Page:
The quality score may be used to filter out advertisements with poor text quality. The quality score may also be used to tax or penalize an advertisement within an online auction. A tax in an online auction may cause an advertiser to pay more, relative to an advertisement that is not taxed, to show the advertisement or win the auction. In a non-auction advertising context, the ad with a poor text quality may be ranked lower than other ads with good text quality and, therefore, be less likely to be displayed. In another embodiment, advertisements with a quality score within a range may be designated for editorial review prior to display through an advertising exchange.

The ad quality scores may also be used to rank or score advertisers that submit the ads. In one embodiment, the advertiser's quality score is combined with an individual ad's quality score to create a final score which is used to evaluate the advertisement. The advertiser rank/score and ad quality score may be communicated to an advertiser as advertiser feedback.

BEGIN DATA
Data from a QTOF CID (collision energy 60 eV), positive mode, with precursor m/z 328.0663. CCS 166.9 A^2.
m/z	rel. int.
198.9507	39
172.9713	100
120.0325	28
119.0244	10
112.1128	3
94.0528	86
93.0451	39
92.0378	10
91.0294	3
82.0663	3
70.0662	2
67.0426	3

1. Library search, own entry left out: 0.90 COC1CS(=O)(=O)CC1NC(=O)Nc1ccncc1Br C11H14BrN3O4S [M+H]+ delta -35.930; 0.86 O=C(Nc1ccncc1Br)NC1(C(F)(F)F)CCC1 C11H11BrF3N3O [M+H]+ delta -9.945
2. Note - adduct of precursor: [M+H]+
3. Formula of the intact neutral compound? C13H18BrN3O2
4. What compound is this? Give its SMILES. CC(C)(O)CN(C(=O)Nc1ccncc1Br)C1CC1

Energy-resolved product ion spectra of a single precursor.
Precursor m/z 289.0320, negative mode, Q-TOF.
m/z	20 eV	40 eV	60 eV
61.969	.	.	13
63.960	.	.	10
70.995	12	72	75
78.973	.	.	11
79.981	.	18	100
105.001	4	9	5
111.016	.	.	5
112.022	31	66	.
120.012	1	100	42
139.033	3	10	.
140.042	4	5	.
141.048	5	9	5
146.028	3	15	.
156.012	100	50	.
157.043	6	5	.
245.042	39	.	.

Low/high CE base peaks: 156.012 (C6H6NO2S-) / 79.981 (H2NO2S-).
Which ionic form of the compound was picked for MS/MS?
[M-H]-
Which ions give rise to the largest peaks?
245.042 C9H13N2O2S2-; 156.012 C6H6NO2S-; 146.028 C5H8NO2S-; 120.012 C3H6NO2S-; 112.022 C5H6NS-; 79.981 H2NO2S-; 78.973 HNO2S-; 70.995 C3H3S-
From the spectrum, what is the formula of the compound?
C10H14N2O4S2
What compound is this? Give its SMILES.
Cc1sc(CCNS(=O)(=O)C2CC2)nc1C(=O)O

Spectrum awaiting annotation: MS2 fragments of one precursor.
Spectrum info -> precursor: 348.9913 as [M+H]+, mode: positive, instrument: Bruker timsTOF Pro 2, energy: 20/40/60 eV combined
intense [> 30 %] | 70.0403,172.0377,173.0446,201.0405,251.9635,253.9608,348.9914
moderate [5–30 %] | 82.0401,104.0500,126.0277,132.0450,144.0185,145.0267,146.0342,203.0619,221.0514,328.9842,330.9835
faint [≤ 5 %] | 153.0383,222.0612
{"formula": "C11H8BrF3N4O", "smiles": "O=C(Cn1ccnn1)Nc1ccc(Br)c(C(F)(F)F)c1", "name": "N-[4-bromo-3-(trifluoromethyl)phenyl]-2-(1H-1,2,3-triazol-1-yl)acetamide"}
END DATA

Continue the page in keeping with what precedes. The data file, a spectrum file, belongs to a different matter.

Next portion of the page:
Accordingly, in one embodiment, one or more computer-readable media having computer-executable instructions embodied for one or more computer-readable media having computer-executable instructions embodied thereon that when executed by a computing device perform a method of determining an online advertisement's quality based on the online advertisement's text. The method includes receiving an advertisement that contains text, parsing the text into one or more n-grams, and generating a quality score for the advertisement based, at least in part, on a frequency with which the one or more n-grams occur within a language model.